For my issue tracker, I’ve wanted a more natural process for updating issues. I decided that all activity would have to go through the comment form associated with each issue. This way any change in status, priority, category, or assignee could quickly and easily be associated with a comment.
I knew the comment form had to be simple, but I had no idea how challenging it would be to find a simple solution to updating status. For the comment form, status updates were the single most relevant and important facets of the issue. Priority, category, and assignment will change from time to time, but status is what really matters. (Figure 1)
At the bottom of the comment field, I originally included a status drop down that could easily be switched as the process moved along, but it didn’t efficiently or effectively communicate the purpose and progression of status changes. More importantly, it didn’t really provide a good feeling for what each status change meant. (Figure 2)
I ended up creating a series of radio buttons linked by arrows to communicate the progression of the status changes. Depending on the current status, the arrangement and wording of the radio button labels changes to help reinforce what each type of update means.
In addition to integrating the status field with the comment form, it was important to be able to quickly understand the history of an issue by scrolling through the comments. This was one of the reasons I also created simple visual flags for quickly communicating status. For each comment that is associated with a status change, I include a flag that corresponds to the new status associated with the comment making it easier to scan and locate specific comments. (Figure 2)
When the status is open, the ideal progression is clearly visible. (Figure 3) First an issue is resolved, and then it can be closed. While I don’t want to encourage that issues ever be changed from open directly to closed, I didn’t want to prevent it in the few situations where it’s relevant. It would have made things unnecessarily complicated in a situations where it’s really the team’s responsibility to use that power with caution. If somebody is abusing that power and it leads to problems, there will be a clear record of who did it, and the project manager can sit down and talk to them about the value of the process.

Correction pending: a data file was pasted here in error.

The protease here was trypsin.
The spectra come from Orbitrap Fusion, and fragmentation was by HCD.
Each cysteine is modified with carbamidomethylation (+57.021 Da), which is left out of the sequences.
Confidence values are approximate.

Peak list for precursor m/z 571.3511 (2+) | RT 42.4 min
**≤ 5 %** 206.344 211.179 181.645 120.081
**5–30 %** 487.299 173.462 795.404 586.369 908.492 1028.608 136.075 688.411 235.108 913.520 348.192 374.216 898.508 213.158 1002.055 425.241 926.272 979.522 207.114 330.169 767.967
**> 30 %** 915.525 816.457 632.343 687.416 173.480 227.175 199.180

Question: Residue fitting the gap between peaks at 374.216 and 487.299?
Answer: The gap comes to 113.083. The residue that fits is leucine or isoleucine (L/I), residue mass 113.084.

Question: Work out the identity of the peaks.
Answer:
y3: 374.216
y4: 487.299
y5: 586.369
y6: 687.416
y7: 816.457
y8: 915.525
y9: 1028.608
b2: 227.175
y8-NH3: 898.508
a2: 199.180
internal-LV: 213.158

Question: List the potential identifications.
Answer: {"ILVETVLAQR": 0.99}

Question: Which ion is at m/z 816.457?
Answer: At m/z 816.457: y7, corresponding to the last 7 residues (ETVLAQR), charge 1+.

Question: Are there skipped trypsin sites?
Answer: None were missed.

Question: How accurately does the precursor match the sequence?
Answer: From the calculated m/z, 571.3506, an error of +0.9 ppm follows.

Once an issue has been marked as resolved or closed, it can never be “open” again. At that point, it can only be “reopened”. It’s a subtle, but important distinction. With my original approach of using a drop down, it didn’t effectively communicate that reopening an issue is a step backwards—sometimes a necessary step backwards, but a step backwards nonetheless. With my radio button and arrow approach, I could simply change the direction of the arrow to help reinforce the options and the meaning of those options. (Figures 4 & 5)
As I mentioned earlier, once an issue is opened after being resolved or closed, any references to an “open” issue will instead be “reopen”. With the exception of this change, the progression is the same as if the issue were open. (Figure 6)
Finally, when an issue is closed, it can’t go back only one step to resolved. (Figure 5) It has to start all the way over again with reopened. As a result, we remove the option for resolved and simply use a backwards arrow to indicate the regression when an issue has to be reopened.
If this all seems incredibly simple, and almost childlike, it is. That’s the goal. If I had never gone through the exercise of reducing the issue life-cycle down to its simplest form, I wouldn’t have had a life-cycle that could fit in a reasonable amount of space without confusing anyone and everyone who saw it.
The other convenient benefit is that comments are now clearly associated with the status changes. This helps make the process more natural to include the explanation and the status update in the same stream of consciousness. And, more importantly, it makes it easy to go back and scan the history of an issue to quickly get an understanding of everything that’s happened.